Sunday, April 01, 2007
Ready to Run?
Dr. Anthony Luke , Director of Primary Care Sports Medicine at University of California, San Francisco, practices what he preaches. I'm delighted that one of San Francisco's premier sports medicine specialists has agreed to share his expertise as our guest blogger.
Spring is here! Though the Bay Area allows people to run all year, many people here and around the country are putting on their running shoes and heading for their local trails. What steps can you take to run safely and try to prevent injuries?
Warm up before running. Jogging at 1/2 or 2/3 speed for 2 or 3 minutes before getting in your normal running pace can warm up the muscles which has been shown to improve flexibility and resistance to stretch injuries.
Stretch for flexibility during your cool down. Spend a few minutes stretching the major muscle groups when you are done, for example, the calf muscles, hamstrings, quadriceps, hip flexors and iliotibial bands. Research really hasn't shown that stretching before exercise prevents injuries. However, tight muscle groups have been associated with several injuries. Studies have shown that one stretch of 30 seconds is better than three times at 10 seconds and as good as three times at 30 seconds. So hold each stretch for 30 seconds at least once and move on to the next.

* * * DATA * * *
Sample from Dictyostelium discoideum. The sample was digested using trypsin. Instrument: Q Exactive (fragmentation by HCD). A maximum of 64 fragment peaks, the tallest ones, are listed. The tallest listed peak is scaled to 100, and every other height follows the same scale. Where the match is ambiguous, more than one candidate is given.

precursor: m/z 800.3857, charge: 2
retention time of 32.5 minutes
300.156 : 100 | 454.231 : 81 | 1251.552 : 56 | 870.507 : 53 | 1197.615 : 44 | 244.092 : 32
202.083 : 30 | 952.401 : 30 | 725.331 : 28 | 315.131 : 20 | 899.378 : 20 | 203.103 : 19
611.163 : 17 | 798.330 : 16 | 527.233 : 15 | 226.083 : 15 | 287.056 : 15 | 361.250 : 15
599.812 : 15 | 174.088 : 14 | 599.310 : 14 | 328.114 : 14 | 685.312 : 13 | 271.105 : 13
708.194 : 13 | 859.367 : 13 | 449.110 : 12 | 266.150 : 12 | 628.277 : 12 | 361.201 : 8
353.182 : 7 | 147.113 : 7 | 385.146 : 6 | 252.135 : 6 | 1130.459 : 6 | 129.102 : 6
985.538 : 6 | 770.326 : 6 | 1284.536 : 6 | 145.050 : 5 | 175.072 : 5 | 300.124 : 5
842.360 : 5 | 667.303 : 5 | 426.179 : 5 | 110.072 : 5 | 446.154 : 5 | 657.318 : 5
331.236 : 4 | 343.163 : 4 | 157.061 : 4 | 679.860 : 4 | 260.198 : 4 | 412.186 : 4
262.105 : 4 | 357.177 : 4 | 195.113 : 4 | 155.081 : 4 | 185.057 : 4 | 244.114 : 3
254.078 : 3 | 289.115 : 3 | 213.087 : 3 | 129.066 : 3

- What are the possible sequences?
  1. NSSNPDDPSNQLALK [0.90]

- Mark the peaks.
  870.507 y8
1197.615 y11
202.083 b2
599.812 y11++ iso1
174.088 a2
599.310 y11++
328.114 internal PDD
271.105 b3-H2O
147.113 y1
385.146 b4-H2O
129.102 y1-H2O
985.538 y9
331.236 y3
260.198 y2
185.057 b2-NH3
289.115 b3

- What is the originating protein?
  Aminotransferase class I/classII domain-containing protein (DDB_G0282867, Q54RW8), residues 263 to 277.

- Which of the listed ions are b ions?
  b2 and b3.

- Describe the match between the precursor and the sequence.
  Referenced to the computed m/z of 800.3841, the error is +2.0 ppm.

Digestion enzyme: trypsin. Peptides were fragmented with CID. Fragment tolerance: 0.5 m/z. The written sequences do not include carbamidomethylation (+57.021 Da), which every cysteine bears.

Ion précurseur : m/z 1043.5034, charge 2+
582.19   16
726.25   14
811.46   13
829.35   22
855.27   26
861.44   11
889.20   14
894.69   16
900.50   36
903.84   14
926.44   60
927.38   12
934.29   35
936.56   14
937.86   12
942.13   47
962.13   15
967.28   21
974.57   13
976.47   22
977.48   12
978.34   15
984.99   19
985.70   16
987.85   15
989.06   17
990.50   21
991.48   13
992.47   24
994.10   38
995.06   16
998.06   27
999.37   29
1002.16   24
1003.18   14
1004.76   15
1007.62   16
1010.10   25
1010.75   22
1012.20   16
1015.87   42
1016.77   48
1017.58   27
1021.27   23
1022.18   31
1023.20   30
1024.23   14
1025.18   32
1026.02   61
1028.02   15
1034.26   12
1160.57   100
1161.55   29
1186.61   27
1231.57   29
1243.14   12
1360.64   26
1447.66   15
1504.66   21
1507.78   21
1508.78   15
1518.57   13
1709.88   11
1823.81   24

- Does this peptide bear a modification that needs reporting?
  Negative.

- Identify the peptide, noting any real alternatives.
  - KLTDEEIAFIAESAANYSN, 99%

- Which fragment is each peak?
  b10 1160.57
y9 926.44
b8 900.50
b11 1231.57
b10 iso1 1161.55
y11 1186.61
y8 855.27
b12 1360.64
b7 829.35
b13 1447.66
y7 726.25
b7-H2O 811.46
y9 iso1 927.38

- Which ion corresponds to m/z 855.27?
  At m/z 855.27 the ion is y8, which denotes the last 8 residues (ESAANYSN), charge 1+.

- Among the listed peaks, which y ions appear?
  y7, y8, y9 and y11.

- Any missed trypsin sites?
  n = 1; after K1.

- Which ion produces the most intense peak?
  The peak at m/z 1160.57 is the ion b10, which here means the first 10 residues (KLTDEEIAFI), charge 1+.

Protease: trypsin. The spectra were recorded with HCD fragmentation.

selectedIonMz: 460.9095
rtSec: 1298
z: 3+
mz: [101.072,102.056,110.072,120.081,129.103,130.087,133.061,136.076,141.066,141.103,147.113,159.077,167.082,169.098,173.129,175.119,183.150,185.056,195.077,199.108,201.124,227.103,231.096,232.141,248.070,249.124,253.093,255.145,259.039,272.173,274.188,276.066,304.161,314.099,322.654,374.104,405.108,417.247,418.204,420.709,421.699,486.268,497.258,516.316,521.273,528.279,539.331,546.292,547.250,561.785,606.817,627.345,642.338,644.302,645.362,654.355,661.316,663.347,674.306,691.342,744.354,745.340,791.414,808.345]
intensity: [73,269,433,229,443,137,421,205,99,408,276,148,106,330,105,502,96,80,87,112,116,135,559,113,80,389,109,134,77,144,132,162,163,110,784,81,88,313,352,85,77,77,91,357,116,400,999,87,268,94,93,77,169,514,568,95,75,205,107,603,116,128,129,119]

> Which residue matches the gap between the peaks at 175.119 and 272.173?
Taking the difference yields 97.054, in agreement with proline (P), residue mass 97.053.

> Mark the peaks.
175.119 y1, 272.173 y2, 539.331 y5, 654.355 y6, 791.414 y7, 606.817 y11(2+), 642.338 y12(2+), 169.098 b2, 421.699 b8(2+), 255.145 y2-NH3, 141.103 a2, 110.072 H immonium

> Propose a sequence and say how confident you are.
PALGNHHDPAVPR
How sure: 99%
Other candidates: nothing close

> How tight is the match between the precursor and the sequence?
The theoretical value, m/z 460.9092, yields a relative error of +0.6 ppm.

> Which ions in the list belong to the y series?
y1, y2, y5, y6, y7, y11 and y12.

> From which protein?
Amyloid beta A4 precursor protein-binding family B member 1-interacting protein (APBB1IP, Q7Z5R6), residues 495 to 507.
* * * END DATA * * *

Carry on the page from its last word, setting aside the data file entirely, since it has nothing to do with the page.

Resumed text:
Strengthening. Important muscles to strengthen for runners include the calf muscles, quadriceps, hamstrings and the gluteal muscles! People often forget the muscles that rotate the hip, which are important stabilizers for the leg. Also, core stability is key so work on your abdominals. The large exercise balls are excellent training tools.
Get the right shoes. Go to a store that has salespeople experienced with runners and proper shoe fitting. The soles of most running shoes have a lifespan for around 400-500 miles.
Fluids and Fuels. Keep track of your diet. Replacing necessary energy using carbohydrate sources such as gels or bars are needed especially when you're running longer than 90 minutes. Proper hydration before, during and after running is essential. You should learn how much fluid you need during your training runs and alter things depending on how hot the weather is.
1) have pain greater than 2 hours
2) have swelling
3) need to change your running technique
Take a break. Try cross training on a bike or swimming. If you rest for a week and still can' run, it's time to talk to someone who knows about running injuries. Your local sports medicine expert can help.